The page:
CBIS researcher with instrument

Partnership with Icahn School of Medicine at Mount Sinai

Icahn School of Medicine at Mount Sinai LogoTo promote truly personalized medicine and medical care, the Icahn School of Medicine at Mount Sinai (ISSM) and the Rensselaer Polytechnic Institute (RPI) are collaborating on educational programs, research, and the development and commercialization of new diagnostic tools and treatments that promote human health and drive down health care costs. ISSM recently launched a new partnership webpage with information on the partnership and on upcoming events.

The partnership established between Rensselaer Polytechnic Institute and Mt. Sinai is supported as part of a $100 million public-private initiative to boost biotechnology innovation in New York, administered through Mount Sinai Innovations Partners (MSIP – formerly known as the Office of Technology & Business Development). The goal of the partnership is to serve the larger community by facilitating the transfer of medical discovery from the laboratory to the marketplace.

Rolling Out in 2014

Rensselaer Polytechnic Institute announced the partnership with Mount Sinai in early 2013. MSIT seeks to transform biomedicine through discovery and development of technology-based solutions to critical unmet health-care needs. Students and faculty will engage in academic research, product development, and active entrepreneurship in areas including Big Data, cloud computing, social networking, scientific and clinical simulation, tissue engineering, sensors, microprocessors, robotics, mechatronics, drug delivery and nanomedicine, and other areas, ultimately conferring graduate degrees in Design, Technology, and Entrepreneurship (Ph.D.) and Biomedical Informatics (M.S.).

As part of the MSIT program, which will begin this fall, Rensselaer and Mount Sinai will collaborate on the creation of seven multidisciplinary research teams. Comprised of faculty members, post-doctoral scholars, and students from both institutions, each team will be devoted to solving a specific technology problem.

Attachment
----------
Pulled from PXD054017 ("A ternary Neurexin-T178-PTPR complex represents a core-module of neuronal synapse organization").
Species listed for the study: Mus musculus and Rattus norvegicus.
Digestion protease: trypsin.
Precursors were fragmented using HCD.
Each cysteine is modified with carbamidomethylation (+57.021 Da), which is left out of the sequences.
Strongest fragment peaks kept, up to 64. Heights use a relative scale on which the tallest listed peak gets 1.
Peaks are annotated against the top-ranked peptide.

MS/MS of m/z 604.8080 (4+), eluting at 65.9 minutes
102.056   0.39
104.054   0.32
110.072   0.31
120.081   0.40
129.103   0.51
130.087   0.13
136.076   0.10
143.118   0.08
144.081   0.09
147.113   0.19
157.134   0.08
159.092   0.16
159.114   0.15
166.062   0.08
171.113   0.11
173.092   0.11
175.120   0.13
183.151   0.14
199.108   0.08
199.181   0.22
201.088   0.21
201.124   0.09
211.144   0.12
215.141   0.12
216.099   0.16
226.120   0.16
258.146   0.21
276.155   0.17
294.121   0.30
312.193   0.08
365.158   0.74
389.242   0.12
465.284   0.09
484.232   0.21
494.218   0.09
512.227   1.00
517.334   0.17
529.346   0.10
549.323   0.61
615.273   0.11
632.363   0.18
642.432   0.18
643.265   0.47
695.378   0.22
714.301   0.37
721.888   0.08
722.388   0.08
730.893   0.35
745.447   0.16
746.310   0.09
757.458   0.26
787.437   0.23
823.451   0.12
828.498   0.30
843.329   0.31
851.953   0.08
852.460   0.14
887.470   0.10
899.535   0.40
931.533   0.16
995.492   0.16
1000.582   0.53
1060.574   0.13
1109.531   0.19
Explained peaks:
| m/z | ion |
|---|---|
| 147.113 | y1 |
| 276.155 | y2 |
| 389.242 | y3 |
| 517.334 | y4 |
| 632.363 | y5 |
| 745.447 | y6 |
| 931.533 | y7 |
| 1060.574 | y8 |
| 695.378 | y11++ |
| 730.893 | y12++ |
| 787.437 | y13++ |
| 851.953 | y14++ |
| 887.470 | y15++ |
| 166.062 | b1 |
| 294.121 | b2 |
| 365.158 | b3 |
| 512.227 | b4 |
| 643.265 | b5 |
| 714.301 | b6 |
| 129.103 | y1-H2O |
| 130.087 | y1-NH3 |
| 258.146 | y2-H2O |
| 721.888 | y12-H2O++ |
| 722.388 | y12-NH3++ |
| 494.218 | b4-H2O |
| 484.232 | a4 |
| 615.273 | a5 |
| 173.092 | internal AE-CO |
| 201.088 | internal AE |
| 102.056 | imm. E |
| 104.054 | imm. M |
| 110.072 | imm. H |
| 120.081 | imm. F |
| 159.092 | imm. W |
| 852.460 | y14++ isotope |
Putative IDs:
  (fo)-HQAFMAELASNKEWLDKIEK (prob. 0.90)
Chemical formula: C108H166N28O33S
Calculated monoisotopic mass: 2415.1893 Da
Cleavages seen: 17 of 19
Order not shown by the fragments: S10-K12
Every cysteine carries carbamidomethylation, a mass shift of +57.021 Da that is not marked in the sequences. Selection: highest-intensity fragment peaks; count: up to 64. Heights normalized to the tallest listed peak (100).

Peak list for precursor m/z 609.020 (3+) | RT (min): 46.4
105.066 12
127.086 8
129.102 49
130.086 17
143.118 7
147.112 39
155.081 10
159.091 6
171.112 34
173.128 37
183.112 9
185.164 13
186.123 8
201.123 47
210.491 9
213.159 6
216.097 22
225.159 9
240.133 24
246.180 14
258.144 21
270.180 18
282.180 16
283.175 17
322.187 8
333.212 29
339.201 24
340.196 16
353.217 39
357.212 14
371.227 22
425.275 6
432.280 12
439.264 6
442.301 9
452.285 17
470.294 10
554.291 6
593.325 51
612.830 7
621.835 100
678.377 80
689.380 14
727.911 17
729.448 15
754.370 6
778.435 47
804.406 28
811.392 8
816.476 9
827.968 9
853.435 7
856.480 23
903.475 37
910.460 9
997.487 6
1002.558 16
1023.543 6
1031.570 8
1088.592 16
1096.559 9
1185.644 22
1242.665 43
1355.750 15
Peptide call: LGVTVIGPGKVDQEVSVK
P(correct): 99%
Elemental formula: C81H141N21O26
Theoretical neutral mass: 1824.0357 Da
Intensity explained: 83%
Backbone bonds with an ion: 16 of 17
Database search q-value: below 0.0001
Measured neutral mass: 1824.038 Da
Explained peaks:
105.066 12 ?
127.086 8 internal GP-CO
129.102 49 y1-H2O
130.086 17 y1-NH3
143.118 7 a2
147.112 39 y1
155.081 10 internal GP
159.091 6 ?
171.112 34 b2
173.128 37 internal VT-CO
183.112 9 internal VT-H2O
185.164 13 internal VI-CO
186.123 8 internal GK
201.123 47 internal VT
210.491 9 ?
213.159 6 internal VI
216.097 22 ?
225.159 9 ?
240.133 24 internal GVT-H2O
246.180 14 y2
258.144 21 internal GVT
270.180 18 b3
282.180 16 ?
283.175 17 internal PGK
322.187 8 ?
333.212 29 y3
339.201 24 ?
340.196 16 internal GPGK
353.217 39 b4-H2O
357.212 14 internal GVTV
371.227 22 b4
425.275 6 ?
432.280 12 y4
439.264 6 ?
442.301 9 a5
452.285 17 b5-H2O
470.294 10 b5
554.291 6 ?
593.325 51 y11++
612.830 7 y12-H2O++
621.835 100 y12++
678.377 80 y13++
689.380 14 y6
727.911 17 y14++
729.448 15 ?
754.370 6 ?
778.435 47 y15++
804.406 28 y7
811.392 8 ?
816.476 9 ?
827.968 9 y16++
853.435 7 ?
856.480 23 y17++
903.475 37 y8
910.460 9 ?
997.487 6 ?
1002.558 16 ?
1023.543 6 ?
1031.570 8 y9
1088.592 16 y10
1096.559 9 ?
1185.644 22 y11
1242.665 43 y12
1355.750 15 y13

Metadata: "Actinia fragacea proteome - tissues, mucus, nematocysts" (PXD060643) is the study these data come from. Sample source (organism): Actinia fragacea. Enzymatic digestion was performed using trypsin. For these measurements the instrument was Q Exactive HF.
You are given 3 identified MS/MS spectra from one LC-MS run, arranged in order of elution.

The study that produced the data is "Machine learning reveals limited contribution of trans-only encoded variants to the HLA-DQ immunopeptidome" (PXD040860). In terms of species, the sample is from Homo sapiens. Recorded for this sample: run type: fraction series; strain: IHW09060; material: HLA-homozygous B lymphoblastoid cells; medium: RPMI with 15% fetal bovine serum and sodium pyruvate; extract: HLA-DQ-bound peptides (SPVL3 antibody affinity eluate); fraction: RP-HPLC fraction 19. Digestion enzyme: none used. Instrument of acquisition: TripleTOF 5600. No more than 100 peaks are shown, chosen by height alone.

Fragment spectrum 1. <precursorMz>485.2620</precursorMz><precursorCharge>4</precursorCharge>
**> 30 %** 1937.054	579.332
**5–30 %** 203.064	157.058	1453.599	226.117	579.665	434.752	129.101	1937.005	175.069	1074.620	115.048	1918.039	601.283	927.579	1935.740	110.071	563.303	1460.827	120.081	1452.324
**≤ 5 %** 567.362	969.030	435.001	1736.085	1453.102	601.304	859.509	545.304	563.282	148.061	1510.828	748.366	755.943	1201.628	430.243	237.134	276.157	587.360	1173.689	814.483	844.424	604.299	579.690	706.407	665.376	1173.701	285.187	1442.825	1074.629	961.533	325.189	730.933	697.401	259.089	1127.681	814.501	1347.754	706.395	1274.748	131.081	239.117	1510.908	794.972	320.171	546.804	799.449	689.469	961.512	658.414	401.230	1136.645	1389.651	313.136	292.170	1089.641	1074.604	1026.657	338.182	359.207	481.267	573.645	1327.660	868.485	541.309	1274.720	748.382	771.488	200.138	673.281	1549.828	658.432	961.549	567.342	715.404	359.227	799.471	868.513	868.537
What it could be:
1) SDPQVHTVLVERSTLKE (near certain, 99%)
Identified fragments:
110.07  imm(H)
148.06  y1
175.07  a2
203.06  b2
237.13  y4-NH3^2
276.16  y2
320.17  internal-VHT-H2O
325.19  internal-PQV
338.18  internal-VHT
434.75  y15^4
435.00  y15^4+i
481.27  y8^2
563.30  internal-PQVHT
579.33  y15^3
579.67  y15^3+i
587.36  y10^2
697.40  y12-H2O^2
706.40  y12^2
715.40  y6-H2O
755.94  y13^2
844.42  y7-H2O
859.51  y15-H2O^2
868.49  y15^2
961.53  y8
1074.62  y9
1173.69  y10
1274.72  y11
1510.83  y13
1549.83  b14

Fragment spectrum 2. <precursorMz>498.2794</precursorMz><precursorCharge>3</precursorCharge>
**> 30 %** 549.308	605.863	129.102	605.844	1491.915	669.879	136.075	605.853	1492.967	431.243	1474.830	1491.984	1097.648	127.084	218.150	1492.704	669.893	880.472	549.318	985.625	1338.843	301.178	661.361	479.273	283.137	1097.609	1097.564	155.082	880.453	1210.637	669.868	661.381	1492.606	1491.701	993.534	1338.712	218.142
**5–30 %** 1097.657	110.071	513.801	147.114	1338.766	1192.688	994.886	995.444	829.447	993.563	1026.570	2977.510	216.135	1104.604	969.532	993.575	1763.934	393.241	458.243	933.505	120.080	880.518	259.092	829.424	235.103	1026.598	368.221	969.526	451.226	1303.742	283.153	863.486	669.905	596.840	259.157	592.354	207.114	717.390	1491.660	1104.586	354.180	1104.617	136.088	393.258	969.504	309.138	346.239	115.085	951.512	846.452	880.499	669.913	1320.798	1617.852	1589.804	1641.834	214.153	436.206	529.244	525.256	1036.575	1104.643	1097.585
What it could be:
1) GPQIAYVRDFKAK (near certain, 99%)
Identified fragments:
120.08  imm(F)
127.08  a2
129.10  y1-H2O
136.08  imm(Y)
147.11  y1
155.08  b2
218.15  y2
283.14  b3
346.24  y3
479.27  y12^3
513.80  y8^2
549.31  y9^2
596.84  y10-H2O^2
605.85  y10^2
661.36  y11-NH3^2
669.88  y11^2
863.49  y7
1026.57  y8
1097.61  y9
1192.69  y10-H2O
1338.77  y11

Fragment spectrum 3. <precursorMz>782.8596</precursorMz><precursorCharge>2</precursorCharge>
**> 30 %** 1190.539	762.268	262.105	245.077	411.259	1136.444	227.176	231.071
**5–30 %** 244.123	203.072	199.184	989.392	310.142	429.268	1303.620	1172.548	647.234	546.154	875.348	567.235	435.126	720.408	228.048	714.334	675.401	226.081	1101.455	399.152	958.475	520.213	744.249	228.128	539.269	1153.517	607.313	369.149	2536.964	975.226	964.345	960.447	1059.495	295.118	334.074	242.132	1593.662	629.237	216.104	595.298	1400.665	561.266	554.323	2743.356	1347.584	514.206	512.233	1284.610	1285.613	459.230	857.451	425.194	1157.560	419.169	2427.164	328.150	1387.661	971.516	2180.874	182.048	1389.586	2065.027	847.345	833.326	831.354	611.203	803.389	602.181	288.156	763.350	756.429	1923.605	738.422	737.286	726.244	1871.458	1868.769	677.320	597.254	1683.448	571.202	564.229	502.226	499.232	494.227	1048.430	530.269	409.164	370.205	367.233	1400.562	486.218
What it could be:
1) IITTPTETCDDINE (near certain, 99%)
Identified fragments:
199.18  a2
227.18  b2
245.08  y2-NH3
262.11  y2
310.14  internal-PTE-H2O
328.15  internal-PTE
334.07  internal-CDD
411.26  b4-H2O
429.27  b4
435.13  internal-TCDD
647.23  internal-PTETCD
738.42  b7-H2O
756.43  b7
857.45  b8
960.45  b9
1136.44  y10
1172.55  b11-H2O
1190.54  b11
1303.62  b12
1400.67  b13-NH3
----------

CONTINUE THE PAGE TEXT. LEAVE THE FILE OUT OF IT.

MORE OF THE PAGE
This collaboration furthers the partnership between Rensselaer and Mount Sinai, which announced in May 2013 an affiliation agreement to collaborate on educational programs, research, and development of new diagnostic tools and treatments that promote human health. The affiliation leverages the expertise of Rensselaer in engineering and invention prototyping and the expertise of Mount Sinai in biomedical research and patient care to develop joint educational programs, create complementary research programs, and to seek joint research funding.

Accelerating Research Results

The affiliation expands the research conducted at both institutions in the areas of neuroscience and neurological diseases, genomics, imaging, orthopaedics, cancer, cardiovascular disease, and scientific and clinical targets. Funding for projects will be sought on topics including precision medicine, drug discovery, stem cell biology, robotics and robotic surgery, novel imaging techniques, cellular engineering, and computational neurobiology.

“The Mount Sinai Institute of Technology is a robust extension of our partnership with the Icahn School of Medicine,” said Rensselaer President Shirley Ann Jackson. “This research and technology hub will enable innovation and discovery in biomedical technologies, health-care analytics, and education, and will drive economic development and improved health care. Rensselaer will work closely with Mount Sinai to foster the growth of the MSIT, while expanding opportunities to build Rensselaer-driven biomedical technologies upstate.”

“We are grateful to the New York City Economic Development Corporation and the administration of Mayor Michael R. Bloomberg for their generous support in helping to make MSIT a reality,” said Dennis S. Charney, the Anne and Joel Ehrenkranz Dean of Icahn School of Medicine at Mount Sinai and executive vice president for academic affairs at the Mount Sinai Medical Center. “The city has long recognized the need to expand applied science education and to establish research facilities for these efforts. The work that we’ll carry out at the Institute – from basic research to developing medical technology and devising effective treatments – will ultimately go a long way toward helping improve patient outcomes and the quality of life for people in New York City and beyond.”